Specific discharge requirements are set by provincial legislation. Each province has a provincial Ministry of the Environment, and each Territory has a Water Resource Division. These government agencies are responsible for producing environmental discharge and monitoring standards and guidelines, and for regulating and enforcing discharges. Permits are issued for each wastewater discharge. In some jurisdictions, such as British Columbia, Canada, permits will not be required in the future - rather, a minimum criteria set by regulation will have to be met.

Each province/territory also has a Ministry of Health, which regulates and monitors smaller effluent flows which are discharged into ground disposal systems. In general, individual household on-site treatment and disposal systems, and small cluster systems with flows under about 22 cubic metres per day, fall within Ministry of Health jurisdiction.

Larger service providers are mainly local municipalities and regional districts, who arrange for construction and operation of wastewater treatment plants using public funds. There are also private operations such as trailer parks, and small local treatment works for new developments. A relatively recent trend is to have operations of public treatment facilities contracted out to a private wastewater operations company. As well, some suppliers of individual package plants offer system servicing.

United States

In the United States, the Environmental Protection Agency (EPA) oversees most aspects of wastewater treatment, setting minimum specific standards which must be met throughout the country for all types of discharges, and implementing the Federal Water Pollution Control Act and the Clean Water Act. The EPA oversees the National Pollutant Discharge Elimination System (NPDES), which issues permits that are required to discharge treated wastewater to US waters. The NPDES is administered by local branches of the EPA, except where the EPA has delegated the permitting process to some individual states for management and control. State regulatory bodies may also set more stringent effluent criteria which must be met locally. For disinfection, individual states develop criteria based upon the use and quality of the receiving water body.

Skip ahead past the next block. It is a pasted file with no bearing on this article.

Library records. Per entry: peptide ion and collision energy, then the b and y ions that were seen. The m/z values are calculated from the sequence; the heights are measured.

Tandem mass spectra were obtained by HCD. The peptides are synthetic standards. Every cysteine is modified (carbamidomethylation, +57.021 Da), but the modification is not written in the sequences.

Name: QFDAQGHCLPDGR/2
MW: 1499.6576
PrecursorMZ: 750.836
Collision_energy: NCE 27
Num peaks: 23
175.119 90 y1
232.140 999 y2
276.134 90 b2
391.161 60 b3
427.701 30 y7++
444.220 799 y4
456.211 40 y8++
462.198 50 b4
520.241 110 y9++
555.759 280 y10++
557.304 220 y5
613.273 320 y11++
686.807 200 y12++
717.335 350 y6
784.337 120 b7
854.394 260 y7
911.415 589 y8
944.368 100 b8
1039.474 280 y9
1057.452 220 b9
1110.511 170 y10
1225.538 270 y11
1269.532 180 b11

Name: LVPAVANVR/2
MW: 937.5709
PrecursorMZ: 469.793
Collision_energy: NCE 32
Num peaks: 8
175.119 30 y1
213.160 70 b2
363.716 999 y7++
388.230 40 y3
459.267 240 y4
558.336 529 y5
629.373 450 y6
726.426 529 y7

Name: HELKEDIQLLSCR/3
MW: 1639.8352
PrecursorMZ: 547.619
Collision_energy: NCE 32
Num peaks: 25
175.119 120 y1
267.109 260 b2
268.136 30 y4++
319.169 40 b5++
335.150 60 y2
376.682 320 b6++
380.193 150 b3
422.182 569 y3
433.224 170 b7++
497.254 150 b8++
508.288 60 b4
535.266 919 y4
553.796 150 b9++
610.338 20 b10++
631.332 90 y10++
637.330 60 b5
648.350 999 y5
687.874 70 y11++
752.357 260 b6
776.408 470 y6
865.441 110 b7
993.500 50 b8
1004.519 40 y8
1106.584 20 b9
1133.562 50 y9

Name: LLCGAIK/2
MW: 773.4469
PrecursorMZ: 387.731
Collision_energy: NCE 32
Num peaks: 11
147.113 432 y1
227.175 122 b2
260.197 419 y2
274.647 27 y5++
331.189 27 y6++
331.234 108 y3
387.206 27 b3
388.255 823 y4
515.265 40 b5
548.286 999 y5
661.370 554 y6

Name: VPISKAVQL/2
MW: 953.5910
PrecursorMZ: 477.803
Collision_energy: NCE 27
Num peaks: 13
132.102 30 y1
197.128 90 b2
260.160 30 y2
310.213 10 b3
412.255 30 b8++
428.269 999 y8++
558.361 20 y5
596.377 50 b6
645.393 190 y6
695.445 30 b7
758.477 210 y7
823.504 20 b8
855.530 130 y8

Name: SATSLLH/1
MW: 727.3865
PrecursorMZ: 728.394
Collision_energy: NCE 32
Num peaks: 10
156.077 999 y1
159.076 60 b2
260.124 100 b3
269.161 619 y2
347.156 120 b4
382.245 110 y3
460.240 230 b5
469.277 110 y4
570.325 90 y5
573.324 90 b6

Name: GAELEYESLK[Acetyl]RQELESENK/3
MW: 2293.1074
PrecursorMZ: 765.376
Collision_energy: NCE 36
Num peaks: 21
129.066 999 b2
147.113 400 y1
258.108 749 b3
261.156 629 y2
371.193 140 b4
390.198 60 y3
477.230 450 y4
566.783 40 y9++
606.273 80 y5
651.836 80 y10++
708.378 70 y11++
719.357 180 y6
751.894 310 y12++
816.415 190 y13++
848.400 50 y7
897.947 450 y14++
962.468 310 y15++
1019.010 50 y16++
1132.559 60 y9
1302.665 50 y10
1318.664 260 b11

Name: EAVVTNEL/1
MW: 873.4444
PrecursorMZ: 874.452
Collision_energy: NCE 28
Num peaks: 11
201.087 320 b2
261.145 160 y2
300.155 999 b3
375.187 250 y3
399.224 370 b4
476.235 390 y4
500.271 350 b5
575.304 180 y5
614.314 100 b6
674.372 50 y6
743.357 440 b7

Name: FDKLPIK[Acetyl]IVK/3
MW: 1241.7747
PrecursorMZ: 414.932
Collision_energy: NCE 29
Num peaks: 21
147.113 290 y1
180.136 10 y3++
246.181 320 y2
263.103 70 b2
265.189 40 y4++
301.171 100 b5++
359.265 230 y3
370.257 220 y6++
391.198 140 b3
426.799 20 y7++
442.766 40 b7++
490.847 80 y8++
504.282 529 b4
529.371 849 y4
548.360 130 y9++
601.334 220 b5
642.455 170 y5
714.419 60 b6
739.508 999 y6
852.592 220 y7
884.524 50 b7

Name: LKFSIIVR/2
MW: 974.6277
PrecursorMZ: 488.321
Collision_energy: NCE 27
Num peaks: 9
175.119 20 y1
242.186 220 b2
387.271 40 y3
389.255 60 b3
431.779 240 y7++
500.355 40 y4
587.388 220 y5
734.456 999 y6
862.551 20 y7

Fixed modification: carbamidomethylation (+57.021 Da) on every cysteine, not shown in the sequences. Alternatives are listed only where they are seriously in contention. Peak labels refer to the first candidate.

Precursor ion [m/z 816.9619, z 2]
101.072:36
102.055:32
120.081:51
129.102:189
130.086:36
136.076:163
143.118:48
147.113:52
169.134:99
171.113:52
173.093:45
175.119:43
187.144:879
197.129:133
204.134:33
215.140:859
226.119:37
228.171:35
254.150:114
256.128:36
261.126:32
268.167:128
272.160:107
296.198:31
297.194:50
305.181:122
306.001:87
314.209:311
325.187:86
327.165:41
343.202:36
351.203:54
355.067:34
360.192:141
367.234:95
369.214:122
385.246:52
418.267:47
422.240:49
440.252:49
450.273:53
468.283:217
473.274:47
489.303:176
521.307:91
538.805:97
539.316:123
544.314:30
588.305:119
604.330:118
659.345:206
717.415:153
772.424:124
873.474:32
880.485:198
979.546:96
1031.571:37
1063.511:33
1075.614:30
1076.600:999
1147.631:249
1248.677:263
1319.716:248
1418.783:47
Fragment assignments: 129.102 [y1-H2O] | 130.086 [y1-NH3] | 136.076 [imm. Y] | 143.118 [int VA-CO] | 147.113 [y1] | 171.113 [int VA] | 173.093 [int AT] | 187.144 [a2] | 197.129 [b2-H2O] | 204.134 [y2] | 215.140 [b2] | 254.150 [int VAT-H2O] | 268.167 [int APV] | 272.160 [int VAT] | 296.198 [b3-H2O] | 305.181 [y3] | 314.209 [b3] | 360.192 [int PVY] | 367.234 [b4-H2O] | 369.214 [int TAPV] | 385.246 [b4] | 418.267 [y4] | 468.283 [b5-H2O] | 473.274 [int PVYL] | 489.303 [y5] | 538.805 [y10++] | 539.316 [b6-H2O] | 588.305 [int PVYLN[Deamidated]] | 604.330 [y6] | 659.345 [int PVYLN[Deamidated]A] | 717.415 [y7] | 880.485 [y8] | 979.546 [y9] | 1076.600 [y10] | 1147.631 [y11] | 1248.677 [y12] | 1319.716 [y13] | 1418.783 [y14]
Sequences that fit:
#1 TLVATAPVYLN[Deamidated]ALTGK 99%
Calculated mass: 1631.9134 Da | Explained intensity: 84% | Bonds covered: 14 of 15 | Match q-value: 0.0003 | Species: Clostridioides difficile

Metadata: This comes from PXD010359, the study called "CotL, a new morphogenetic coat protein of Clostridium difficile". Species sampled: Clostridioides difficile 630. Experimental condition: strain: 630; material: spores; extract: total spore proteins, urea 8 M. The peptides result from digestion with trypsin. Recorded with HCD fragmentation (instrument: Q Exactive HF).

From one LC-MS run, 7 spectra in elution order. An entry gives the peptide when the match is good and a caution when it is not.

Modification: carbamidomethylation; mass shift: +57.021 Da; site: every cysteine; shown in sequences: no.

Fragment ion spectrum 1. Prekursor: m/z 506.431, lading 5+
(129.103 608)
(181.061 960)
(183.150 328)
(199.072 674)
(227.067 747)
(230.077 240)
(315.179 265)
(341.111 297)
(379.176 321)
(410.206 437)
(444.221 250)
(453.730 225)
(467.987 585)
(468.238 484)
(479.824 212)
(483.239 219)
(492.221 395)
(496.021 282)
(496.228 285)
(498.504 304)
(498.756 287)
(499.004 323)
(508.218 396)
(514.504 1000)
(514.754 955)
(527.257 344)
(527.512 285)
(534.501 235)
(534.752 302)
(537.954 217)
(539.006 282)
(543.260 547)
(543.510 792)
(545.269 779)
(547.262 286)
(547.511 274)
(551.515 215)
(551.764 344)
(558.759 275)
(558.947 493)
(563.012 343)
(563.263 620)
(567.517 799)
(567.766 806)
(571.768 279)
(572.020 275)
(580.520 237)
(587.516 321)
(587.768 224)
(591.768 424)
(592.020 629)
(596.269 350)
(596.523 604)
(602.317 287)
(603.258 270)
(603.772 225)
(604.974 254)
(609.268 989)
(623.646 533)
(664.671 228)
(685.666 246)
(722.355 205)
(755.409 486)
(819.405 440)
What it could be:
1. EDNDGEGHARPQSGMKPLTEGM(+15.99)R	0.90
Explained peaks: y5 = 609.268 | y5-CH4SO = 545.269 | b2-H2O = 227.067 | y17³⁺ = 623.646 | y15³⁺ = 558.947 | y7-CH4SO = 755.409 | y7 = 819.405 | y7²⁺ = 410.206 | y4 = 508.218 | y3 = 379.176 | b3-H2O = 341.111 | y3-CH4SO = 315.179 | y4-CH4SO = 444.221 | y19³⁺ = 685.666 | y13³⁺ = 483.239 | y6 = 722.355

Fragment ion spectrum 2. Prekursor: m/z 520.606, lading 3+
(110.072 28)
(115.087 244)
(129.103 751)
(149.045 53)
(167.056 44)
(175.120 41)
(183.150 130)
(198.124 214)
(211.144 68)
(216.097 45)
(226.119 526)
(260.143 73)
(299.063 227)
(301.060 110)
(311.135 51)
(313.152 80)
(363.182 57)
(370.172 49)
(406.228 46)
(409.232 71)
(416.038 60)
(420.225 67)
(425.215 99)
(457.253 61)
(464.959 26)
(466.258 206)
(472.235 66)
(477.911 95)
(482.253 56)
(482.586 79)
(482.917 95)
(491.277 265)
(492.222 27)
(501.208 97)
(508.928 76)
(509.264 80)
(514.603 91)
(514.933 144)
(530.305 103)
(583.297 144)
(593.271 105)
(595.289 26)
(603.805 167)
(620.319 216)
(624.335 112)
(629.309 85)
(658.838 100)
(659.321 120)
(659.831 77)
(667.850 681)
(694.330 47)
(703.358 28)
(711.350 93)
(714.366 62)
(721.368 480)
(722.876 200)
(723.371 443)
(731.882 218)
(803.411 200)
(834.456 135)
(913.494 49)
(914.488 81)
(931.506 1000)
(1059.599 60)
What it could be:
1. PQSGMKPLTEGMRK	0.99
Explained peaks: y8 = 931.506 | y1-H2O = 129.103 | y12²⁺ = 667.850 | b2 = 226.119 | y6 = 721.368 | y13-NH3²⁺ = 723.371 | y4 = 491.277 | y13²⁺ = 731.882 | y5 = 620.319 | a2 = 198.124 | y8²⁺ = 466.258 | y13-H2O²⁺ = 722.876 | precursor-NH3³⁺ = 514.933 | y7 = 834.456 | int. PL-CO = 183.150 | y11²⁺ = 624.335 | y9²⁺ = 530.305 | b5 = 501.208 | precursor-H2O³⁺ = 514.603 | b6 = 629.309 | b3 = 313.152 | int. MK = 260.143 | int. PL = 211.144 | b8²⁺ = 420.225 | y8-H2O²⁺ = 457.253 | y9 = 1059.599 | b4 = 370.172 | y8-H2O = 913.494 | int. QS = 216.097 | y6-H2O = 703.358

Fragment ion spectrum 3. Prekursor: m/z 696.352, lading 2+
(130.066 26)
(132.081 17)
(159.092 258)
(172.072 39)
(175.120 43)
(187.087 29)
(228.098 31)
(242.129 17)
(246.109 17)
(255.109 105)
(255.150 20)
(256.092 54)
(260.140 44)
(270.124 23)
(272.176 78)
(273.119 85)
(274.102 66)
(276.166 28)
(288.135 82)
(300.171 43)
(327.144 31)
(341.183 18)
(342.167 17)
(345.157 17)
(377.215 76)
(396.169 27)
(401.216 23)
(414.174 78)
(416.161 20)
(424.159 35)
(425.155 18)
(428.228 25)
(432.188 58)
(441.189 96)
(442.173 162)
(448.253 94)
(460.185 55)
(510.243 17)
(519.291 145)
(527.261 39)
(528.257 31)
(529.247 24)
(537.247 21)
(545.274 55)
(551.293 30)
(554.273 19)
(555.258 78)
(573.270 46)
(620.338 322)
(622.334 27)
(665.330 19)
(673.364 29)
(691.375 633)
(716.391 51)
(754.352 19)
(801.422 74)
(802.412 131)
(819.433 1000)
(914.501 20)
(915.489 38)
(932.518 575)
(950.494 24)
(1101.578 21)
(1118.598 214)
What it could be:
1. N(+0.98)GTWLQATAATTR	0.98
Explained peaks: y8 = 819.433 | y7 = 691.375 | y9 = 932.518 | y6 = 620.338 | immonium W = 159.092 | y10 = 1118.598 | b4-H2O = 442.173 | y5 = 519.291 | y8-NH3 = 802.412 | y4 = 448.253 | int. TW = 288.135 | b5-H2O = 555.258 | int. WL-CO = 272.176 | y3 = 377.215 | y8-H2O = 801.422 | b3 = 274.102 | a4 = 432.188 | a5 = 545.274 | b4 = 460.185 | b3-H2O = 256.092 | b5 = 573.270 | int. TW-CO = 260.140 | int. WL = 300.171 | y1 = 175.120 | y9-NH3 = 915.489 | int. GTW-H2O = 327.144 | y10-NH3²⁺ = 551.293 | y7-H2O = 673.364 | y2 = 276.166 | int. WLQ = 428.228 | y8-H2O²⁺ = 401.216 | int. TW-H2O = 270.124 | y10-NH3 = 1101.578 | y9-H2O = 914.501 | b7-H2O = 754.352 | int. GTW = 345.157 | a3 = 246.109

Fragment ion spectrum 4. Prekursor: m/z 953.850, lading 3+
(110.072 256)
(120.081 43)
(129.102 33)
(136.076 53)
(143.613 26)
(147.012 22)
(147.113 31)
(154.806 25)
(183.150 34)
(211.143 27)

There are some multi-state regulatory agencies for river management still in effect which predate the EPA; for example Ohio River Valley Water Sanitation Commission (ORSANCO), formed to protect the Ohio River [http://www/orsanco.org].

In most states, the State Department of Health is responsible for regulation of on-site systems, which discharge to ground.

Service providers are mainly local municipalities, counties, and regional governments, who arrange for construction and operation of wastewater treatment plants using public funds. Lately, there has been a trend for private operations companies to offer to operate public facilities, for a savings to the administrative body. There are also private operations for small local treatment works for individual developments, trailer parks and resorts. Operation of the latter may also be contracted out to a wastewater operations company.

An interesting recent development is that private power and gas utilities in the US and Canada are becoming interested in owning and operating wastewater treatment facilities. The US based Energy and Power Research Institute is currently carrying out two initiatives in this area. The first is coordinating a US $5 million study into a number of issues surrounding decentralized (cluster) wastewater treatment systems, and the second is carrying out business plans on behalf of two member utilities for the private operation of wastewater treatment facilities in the US.

Some states are also moving towards central servicing requirements for individual treatment systems, with the objective of improving performance. Some states have implemented environmental reporting to the EPA via the Internet, as a cost and time saving measure, and to also make data more accessible to the public.